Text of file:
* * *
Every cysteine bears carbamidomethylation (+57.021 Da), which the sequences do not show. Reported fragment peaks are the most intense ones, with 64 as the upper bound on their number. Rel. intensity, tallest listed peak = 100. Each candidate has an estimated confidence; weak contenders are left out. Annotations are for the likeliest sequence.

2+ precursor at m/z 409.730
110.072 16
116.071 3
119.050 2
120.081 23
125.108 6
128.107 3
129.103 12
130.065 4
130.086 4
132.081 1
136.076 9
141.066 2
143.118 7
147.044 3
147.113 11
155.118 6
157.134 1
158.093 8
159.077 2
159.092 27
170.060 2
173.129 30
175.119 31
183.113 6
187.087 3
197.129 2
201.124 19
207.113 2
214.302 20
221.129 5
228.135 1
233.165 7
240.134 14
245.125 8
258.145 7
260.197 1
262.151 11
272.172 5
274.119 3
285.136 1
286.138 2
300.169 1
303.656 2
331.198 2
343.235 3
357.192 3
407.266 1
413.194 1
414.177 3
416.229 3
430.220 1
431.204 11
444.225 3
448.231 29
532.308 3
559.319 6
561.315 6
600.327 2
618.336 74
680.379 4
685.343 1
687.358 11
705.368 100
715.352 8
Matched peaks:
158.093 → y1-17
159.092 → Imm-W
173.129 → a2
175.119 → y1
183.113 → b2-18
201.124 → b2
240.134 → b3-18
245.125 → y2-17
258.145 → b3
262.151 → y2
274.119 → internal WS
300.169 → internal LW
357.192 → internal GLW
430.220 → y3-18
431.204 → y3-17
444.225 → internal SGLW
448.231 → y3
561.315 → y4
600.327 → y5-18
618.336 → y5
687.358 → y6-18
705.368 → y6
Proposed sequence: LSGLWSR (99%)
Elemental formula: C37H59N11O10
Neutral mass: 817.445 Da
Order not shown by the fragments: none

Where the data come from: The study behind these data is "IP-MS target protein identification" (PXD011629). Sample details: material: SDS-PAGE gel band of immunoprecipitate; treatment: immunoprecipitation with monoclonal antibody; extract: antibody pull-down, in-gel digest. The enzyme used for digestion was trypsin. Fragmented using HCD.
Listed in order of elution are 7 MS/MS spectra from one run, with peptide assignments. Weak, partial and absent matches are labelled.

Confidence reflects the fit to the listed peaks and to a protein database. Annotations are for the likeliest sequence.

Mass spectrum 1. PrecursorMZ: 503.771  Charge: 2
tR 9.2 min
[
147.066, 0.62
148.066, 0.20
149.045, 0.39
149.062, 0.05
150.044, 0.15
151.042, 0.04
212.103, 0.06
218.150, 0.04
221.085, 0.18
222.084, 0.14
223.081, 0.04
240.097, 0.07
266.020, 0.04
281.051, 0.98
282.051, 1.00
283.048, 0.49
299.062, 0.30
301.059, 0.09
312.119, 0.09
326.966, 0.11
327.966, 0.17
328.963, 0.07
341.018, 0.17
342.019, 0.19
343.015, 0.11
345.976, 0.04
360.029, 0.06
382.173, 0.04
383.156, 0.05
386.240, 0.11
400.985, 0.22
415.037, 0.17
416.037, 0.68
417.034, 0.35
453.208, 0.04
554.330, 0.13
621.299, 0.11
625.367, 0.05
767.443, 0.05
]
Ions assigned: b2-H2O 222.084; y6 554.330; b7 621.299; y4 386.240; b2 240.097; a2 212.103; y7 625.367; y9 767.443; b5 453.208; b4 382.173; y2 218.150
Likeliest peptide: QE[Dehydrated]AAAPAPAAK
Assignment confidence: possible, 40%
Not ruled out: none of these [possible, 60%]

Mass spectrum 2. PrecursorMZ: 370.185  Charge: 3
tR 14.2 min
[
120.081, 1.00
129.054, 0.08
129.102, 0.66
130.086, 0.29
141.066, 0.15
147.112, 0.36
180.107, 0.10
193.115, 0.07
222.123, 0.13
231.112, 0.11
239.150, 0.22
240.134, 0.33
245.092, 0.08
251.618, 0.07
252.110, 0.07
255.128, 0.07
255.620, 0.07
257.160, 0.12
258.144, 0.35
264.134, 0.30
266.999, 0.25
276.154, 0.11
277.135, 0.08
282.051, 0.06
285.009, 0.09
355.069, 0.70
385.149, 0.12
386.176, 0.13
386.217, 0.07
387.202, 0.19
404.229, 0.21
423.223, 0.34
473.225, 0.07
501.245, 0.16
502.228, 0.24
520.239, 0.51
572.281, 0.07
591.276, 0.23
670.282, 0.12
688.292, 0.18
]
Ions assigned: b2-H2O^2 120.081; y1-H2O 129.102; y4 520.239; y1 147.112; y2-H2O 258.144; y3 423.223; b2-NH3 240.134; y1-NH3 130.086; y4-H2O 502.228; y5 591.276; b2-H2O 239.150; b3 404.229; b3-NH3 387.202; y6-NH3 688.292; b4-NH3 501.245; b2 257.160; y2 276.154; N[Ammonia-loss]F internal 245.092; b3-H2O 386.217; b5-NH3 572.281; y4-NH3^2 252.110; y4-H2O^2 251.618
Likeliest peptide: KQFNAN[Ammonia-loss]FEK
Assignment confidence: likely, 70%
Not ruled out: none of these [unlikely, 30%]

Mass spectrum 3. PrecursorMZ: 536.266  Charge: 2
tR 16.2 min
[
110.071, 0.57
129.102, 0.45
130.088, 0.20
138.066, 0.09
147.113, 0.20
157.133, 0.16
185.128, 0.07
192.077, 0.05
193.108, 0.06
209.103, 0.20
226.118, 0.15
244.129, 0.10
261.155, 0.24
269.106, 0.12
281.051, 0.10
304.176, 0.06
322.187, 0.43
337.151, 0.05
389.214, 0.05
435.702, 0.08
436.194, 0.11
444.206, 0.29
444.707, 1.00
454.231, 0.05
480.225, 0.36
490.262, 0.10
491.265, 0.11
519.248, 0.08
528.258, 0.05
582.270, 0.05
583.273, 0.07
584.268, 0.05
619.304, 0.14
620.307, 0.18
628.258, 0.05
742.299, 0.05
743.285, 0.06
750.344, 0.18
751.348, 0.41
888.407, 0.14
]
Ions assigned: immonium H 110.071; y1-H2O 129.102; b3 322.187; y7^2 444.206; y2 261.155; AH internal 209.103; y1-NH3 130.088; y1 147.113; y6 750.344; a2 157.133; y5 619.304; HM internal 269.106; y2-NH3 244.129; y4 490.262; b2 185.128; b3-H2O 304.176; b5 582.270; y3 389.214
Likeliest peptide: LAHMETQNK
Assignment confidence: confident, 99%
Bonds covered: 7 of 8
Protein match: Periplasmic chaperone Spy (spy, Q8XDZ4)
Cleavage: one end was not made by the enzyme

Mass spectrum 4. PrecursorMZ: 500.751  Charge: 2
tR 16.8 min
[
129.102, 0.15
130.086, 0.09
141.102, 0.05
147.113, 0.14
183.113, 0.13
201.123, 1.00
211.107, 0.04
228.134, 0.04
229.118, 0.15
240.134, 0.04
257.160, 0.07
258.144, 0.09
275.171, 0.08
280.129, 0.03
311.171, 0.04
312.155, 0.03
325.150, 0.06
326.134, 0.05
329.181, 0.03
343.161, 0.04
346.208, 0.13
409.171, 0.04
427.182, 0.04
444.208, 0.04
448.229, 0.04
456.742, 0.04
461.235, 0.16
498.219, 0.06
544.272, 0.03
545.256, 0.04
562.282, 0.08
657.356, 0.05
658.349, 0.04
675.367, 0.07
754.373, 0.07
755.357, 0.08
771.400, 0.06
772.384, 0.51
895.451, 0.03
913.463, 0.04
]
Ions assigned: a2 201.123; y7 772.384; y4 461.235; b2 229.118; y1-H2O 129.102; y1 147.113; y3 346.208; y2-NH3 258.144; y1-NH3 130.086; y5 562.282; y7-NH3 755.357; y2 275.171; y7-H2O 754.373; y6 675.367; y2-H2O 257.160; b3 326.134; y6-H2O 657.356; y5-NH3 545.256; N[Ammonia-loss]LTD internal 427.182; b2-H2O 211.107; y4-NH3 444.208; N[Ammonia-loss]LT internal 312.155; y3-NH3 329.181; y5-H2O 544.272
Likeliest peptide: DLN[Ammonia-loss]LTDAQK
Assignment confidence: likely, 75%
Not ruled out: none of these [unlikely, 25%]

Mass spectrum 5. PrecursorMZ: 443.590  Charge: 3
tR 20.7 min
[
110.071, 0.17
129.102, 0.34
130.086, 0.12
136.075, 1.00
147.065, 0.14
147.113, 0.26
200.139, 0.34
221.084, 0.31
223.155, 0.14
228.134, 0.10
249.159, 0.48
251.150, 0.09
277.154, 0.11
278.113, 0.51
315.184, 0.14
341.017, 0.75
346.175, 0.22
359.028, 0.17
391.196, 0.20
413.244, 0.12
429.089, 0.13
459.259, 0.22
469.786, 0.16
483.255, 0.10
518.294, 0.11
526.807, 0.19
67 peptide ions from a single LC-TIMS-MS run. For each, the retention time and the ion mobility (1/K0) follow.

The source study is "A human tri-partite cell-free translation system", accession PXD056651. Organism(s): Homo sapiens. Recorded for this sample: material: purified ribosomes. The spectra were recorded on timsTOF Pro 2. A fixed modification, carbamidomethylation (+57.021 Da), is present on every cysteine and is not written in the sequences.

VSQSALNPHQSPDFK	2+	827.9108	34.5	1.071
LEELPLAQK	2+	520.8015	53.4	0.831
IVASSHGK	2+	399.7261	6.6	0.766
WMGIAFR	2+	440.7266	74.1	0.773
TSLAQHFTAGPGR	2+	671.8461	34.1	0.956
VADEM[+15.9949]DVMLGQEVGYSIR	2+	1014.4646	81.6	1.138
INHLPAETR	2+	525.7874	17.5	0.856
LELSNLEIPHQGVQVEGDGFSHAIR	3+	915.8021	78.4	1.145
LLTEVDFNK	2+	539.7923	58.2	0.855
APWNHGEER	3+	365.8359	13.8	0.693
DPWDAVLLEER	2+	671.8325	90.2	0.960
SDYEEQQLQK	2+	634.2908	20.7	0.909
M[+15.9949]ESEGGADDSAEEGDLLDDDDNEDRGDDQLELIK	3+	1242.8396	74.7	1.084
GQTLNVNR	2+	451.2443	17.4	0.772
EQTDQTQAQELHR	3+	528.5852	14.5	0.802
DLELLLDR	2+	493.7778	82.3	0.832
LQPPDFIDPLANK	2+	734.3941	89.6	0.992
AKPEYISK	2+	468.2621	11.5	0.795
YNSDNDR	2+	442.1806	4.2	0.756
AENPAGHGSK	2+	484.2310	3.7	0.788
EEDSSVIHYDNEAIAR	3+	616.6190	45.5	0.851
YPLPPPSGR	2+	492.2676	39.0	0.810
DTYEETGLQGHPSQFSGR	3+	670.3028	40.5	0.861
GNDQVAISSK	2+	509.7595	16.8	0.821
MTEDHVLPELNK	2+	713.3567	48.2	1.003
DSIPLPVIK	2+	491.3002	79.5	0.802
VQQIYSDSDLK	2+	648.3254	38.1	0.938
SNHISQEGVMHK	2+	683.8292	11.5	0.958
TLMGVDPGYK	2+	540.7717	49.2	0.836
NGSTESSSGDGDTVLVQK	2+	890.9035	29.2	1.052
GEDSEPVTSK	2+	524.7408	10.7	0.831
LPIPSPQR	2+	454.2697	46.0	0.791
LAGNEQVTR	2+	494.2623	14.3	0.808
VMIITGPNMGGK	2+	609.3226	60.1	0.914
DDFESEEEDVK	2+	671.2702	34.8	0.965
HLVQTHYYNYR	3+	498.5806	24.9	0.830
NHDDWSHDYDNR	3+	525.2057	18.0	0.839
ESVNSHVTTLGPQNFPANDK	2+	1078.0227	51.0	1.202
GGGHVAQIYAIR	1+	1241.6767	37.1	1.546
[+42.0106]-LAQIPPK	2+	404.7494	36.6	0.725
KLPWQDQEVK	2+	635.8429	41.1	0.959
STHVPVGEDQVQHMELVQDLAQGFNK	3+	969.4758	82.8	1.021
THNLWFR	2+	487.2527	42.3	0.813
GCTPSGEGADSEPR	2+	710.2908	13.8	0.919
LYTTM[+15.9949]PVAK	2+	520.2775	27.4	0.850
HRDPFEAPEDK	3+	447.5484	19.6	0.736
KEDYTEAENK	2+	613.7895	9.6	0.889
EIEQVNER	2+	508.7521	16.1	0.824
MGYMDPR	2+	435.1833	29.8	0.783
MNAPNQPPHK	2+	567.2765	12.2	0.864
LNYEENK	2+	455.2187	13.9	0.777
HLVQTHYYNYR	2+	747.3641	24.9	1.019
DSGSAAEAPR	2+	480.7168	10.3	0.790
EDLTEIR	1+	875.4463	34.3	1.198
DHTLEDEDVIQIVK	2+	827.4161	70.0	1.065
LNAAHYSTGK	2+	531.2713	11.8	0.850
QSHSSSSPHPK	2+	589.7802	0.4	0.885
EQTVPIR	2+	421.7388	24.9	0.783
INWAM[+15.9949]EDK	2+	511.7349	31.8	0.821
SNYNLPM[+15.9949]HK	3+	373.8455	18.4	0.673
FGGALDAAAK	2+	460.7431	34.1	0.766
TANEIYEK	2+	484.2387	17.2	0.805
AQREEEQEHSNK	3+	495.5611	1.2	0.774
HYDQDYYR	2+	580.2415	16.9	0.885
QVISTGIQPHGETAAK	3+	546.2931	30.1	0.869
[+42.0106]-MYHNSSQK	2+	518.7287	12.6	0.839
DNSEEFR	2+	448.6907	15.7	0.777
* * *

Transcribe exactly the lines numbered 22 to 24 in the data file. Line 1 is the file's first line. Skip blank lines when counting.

159.092 27
170.060 2
173.129 30